In 1935, forty Federation Club women decided to justify their existence as a civic group by organizing a public library. They rented an empty storeroom in the Parinello building on Third Street, fixed it up, found books, and at 2:00 on the last Saturday of May, opened the doors of California Public Library.Volunteers manned the library from two to four on Saturdays and from seven to nine on Tuesday and Thursday evenings. Bake sales, rummage sales, card parties, dances, tag days and door-to-door canvases helped to bring donations to the enterprise.Ten years later, the library collection was moved down the street to the King building, but because its roof leaked and the furnace was broken, volunteers moved the books to a temporary home on the second floor of the yellow brick borough building (now a parking lot).
On May 24, 1958, California Public Library opened at its current site—the former Pennsylvania Railroad station, rented from the company for just $10 per month.But in June 1965, the Friday Evening Club (an incarnation of the Federation Club) published an open letter explaining that it could no longer support the library. In November, the community rejected a 1-1/2 mil tax referendum; on June 19, 1965, the library closed. Attempts to re-open the library floundered until June 15, 1975. A coalition of local citizens organized as Friends of the Library and accepted responsibility for helping to raise funds. Mary Hart was its president. Friends sponsored many community programs, including concerts, adult mini-courses, and even an amateur theatrical group directed by Robert Grimes and called The BareBones Players. The late June Mulé accepted the post of first Board of Trustees president.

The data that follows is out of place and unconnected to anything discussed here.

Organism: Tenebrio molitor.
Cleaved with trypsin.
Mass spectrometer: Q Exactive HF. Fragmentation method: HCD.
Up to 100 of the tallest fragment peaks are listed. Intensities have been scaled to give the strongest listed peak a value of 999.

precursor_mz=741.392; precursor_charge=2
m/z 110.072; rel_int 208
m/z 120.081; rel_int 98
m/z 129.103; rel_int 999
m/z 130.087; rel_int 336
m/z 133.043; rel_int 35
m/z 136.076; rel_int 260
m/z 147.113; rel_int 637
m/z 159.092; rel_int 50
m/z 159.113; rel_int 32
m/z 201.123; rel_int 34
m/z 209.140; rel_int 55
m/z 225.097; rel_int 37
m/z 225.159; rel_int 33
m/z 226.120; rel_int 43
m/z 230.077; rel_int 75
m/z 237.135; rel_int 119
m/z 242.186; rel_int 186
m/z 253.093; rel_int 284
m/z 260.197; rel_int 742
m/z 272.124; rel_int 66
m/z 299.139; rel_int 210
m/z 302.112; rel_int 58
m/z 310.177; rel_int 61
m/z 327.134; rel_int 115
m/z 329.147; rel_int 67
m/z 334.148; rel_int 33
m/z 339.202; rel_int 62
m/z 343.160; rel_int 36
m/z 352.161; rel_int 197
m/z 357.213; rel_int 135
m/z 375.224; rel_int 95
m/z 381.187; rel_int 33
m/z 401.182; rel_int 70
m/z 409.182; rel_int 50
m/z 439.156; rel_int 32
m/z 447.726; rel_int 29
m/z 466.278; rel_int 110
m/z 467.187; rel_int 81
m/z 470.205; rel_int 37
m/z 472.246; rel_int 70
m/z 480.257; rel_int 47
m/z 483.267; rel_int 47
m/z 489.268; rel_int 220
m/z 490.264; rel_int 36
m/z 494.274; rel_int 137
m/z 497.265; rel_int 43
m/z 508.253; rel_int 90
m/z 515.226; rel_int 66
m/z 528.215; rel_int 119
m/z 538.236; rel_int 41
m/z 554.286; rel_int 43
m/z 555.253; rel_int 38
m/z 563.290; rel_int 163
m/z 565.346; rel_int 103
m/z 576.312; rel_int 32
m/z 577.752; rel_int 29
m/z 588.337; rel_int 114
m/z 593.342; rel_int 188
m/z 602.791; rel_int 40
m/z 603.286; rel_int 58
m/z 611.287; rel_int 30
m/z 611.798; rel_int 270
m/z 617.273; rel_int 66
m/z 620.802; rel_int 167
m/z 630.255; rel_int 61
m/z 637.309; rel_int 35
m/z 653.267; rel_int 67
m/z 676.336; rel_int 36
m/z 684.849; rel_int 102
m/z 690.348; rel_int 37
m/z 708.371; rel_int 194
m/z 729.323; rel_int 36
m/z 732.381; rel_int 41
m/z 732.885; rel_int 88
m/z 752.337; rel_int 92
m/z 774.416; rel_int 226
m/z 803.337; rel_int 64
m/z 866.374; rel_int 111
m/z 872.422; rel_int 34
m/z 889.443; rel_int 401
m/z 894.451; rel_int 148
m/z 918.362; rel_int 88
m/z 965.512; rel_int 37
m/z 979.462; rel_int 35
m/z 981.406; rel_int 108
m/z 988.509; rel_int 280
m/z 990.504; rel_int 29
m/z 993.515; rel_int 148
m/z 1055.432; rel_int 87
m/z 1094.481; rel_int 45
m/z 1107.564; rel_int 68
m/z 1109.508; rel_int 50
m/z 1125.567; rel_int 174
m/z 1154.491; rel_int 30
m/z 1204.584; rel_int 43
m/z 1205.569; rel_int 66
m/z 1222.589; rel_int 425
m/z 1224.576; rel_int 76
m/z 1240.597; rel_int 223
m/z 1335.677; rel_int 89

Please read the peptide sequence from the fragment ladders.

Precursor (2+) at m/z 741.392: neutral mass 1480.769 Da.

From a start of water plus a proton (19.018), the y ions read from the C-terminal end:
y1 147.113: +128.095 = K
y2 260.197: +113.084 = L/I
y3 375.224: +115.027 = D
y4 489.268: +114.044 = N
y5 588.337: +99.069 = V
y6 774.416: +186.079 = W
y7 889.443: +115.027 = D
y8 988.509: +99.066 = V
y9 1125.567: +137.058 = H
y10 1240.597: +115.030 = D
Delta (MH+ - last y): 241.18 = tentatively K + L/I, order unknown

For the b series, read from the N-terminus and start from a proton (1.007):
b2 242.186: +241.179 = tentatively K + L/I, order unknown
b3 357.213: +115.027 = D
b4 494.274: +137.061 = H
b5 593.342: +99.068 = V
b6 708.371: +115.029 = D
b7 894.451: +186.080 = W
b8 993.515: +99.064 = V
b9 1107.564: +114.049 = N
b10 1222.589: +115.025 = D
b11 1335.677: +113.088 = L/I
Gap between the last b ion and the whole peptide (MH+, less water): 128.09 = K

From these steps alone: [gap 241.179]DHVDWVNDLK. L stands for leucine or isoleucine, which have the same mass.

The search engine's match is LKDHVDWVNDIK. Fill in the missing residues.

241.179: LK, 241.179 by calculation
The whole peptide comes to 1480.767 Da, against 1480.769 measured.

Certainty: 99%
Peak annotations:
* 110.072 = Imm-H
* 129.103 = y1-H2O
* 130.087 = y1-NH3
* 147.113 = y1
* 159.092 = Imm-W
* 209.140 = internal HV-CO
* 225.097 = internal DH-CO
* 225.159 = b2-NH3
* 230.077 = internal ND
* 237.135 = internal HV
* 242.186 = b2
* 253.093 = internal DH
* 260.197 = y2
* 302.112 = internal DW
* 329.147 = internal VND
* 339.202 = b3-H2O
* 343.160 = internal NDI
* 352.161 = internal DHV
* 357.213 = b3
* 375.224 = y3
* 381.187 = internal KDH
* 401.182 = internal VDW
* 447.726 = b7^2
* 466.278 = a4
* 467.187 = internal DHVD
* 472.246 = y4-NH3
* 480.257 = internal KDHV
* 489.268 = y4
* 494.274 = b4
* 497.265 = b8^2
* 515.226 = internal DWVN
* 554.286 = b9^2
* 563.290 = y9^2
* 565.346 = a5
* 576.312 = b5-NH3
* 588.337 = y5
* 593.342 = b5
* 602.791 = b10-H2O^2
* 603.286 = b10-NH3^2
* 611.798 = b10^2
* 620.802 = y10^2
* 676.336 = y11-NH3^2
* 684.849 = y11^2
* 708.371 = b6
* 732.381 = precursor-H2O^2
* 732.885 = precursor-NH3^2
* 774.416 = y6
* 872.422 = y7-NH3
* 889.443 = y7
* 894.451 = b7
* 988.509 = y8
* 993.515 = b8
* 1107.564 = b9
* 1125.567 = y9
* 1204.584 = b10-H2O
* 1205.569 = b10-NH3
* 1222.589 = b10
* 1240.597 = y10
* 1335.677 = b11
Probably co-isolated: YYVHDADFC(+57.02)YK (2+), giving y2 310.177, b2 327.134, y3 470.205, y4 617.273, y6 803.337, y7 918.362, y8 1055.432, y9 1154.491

On July 18, 1979, the Pennsylvania Historical and Museum Commission notified Mayor Peter J. Daley that the historic building had earned a place on the National Register. Borough workmen joined volunteers to restore what is now the Children’s community Room, thus increasing usable space.The next year, largely because of the unceasing efforts of Wyona Coleman, the Washington County Commissioners voted to establish the Washington County Library System. California Public Library promptly joined the fourteen-library coalition, thereby enabling the library staff to better serve the local citizenry through resource sharing.